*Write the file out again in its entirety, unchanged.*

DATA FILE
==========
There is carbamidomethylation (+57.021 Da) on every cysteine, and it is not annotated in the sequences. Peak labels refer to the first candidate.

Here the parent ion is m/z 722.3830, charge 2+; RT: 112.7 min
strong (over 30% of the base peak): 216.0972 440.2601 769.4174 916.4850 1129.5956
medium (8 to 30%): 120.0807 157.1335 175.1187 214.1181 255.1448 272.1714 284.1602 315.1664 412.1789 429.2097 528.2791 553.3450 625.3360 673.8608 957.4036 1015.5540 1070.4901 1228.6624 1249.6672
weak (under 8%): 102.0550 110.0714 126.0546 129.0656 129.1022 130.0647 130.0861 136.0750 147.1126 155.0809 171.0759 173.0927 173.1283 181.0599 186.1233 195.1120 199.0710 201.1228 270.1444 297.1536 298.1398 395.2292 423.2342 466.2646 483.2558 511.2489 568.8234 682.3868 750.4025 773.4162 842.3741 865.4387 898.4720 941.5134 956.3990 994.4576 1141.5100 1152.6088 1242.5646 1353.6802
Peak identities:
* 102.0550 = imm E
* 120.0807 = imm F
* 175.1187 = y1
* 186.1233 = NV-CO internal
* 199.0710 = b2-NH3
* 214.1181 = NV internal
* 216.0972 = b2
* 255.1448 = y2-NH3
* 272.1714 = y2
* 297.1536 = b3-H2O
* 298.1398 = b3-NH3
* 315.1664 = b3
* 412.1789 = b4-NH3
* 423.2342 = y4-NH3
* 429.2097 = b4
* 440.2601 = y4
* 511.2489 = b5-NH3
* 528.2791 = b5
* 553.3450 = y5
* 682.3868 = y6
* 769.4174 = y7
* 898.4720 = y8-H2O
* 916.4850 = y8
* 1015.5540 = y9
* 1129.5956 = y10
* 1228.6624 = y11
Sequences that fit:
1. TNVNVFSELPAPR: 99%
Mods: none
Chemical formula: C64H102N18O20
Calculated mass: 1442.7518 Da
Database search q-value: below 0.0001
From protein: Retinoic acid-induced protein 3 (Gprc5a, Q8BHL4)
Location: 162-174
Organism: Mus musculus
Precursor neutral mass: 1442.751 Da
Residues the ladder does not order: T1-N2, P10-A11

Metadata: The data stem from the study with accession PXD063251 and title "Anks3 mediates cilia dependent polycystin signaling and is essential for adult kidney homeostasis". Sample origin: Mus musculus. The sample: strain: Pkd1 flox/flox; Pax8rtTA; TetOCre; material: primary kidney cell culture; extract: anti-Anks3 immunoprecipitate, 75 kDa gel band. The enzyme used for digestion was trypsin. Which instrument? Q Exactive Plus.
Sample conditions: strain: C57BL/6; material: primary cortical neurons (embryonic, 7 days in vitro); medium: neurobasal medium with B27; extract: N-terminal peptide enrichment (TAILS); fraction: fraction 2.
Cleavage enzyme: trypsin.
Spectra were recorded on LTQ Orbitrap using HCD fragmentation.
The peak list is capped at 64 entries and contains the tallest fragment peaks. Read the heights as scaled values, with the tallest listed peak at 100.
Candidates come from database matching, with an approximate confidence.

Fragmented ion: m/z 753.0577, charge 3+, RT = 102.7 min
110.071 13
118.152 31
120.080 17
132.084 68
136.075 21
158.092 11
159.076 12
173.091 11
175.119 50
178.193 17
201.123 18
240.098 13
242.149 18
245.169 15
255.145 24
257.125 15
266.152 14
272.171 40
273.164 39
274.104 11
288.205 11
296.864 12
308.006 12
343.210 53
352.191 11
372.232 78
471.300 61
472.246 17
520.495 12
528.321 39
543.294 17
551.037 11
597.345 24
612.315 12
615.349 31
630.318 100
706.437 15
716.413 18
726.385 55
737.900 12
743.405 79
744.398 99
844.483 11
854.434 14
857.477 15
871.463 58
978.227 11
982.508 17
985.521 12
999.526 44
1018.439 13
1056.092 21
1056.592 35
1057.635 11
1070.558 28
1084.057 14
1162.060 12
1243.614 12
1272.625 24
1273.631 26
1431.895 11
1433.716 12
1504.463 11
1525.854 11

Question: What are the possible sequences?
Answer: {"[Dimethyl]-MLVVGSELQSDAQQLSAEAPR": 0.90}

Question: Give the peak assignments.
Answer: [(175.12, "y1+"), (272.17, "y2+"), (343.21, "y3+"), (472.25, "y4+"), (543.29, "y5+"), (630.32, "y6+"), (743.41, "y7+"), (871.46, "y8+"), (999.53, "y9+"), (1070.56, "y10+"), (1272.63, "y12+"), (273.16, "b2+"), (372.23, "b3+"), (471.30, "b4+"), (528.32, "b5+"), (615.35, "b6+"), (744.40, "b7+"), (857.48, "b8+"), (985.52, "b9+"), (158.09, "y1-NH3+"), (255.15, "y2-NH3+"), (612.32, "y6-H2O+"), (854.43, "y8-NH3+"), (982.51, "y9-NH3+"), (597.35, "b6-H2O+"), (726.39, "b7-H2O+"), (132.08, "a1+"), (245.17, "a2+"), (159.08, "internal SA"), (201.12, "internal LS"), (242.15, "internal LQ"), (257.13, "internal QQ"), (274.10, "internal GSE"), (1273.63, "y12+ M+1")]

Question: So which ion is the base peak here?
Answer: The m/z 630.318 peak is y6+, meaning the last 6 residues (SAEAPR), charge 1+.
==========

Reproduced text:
There is carbamidomethylation (+57.021 Da) on every cysteine, and it is not annotated in the sequences. Peak labels refer to the first candidate.

Here the parent ion is m/z 722.3830, charge 2+; RT: 112.7 min
strong (over 30% of the base peak): 216.0972 440.2601 769.4174 916.4850 1129.5956
medium (8 to 30%): 120.0807 157.1335 175.1187 214.1181 255.1448 272.1714 284.1602 315.1664 412.1789 429.2097 528.2791 553.3450 625.3360 673.8608 957.4036 1015.5540 1070.4901 1228.6624 1249.6672
weak (under 8%): 102.0550 110.0714 126.0546 129.0656 129.1022 130.0647 130.0861 136.0750 147.1126 155.0809 171.0759 173.0927 173.1283 181.0599 186.1233 195.1120 199.0710 201.1228 270.1444 297.1536 298.1398 395.2292 423.2342 466.2646 483.2558 511.2489 568.8234 682.3868 750.4025 773.4162 842.3741 865.4387 898.4720 941.5134 956.3990 994.4576 1141.5100 1152.6088 1242.5646 1353.6802
Peak identities:
* 102.0550 = imm E
* 120.0807 = imm F
* 175.1187 = y1
* 186.1233 = NV-CO internal
* 199.0710 = b2-NH3
* 214.1181 = NV internal
* 216.0972 = b2
* 255.1448 = y2-NH3
* 272.1714 = y2
* 297.1536 = b3-H2O
* 298.1398 = b3-NH3
* 315.1664 = b3
* 412.1789 = b4-NH3
* 423.2342 = y4-NH3
* 429.2097 = b4
* 440.2601 = y4
* 511.2489 = b5-NH3
* 528.2791 = b5
* 553.3450 = y5
* 682.3868 = y6
* 769.4174 = y7
* 898.4720 = y8-H2O
* 916.4850 = y8
* 1015.5540 = y9
* 1129.5956 = y10
* 1228.6624 = y11
Sequences that fit:
1. TNVNVFSELPAPR: 99%
Mods: none
Chemical formula: C64H102N18O20
Calculated mass: 1442.7518 Da
Database search q-value: below 0.0001
From protein: Retinoic acid-induced protein 3 (Gprc5a, Q8BHL4)
Location: 162-174
Organism: Mus musculus
Precursor neutral mass: 1442.751 Da
Residues the ladder does not order: T1-N2, P10-A11

Metadata: The data stem from the study with accession PXD063251 and title "Anks3 mediates cilia dependent polycystin signaling and is essential for adult kidney homeostasis". Sample origin: Mus musculus. The sample: strain: Pkd1 flox/flox; Pax8rtTA; TetOCre; material: primary kidney cell culture; extract: anti-Anks3 immunoprecipitate, 75 kDa gel band. The enzyme used for digestion was trypsin. Which instrument? Q Exactive Plus.
Sample conditions: strain: C57BL/6; material: primary cortical neurons (embryonic, 7 days in vitro); medium: neurobasal medium with B27; extract: N-terminal peptide enrichment (TAILS); fraction: fraction 2.
Cleavage enzyme: trypsin.
Spectra were recorded on LTQ Orbitrap using HCD fragmentation.
The peak list is capped at 64 entries and contains the tallest fragment peaks. Read the heights as scaled values, with the tallest listed peak at 100.
Candidates come from database matching, with an approximate confidence.

Fragmented ion: m/z 753.0577, charge 3+, RT = 102.7 min
110.071 13
118.152 31
120.080 17
132.084 68
136.075 21
158.092 11
159.076 12
173.091 11
175.119 50
178.193 17
201.123 18
240.098 13
242.149 18
245.169 15
255.145 24
257.125 15
266.152 14
272.171 40
273.164 39
274.104 11
288.205 11
296.864 12
308.006 12
343.210 53
352.191 11
372.232 78
471.300 61
472.246 17
520.495 12
528.321 39
543.294 17
551.037 11
597.345 24
612.315 12
615.349 31
630.318 100
706.437 15
716.413 18
726.385 55
737.900 12
743.405 79
744.398 99
844.483 11
854.434 14
857.477 15
871.463 58
978.227 11
982.508 17
985.521 12
999.526 44
1018.439 13
1056.092 21
1056.592 35
1057.635 11
1070.558 28
1084.057 14
1162.060 12
1243.614 12
1272.625 24
1273.631 26
1431.895 11
1433.716 12
1504.463 11
1525.854 11

Question: What are the possible sequences?
Answer: {"[Dimethyl]-MLVVGSELQSDAQQLSAEAPR": 0.90}

Question: Give the peak assignments.
Answer: [(175.12, "y1+"), (272.17, "y2+"), (343.21, "y3+"), (472.25, "y4+"), (543.29, "y5+"), (630.32, "y6+"), (743.41, "y7+"), (871.46, "y8+"), (999.53, "y9+"), (1070.56, "y10+"), (1272.63, "y12+"), (273.16, "b2+"), (372.23, "b3+"), (471.30, "b4+"), (528.32, "b5+"), (615.35, "b6+"), (744.40, "b7+"), (857.48, "b8+"), (985.52, "b9+"), (158.09, "y1-NH3+"), (255.15, "y2-NH3+"), (612.32, "y6-H2O+"), (854.43, "y8-NH3+"), (982.51, "y9-NH3+"), (597.35, "b6-H2O+"), (726.39, "b7-H2O+"), (132.08, "a1+"), (245.17, "a2+"), (159.08, "internal SA"), (201.12, "internal LS"), (242.15, "internal LQ"), (257.13, "internal QQ"), (274.10, "internal GSE"), (1273.63, "y12+ M+1")]

Question: So which ion is the base peak here?
Answer: The m/z 630.318 peak is y6+, meaning the last 6 residues (SAEAPR), charge 1+.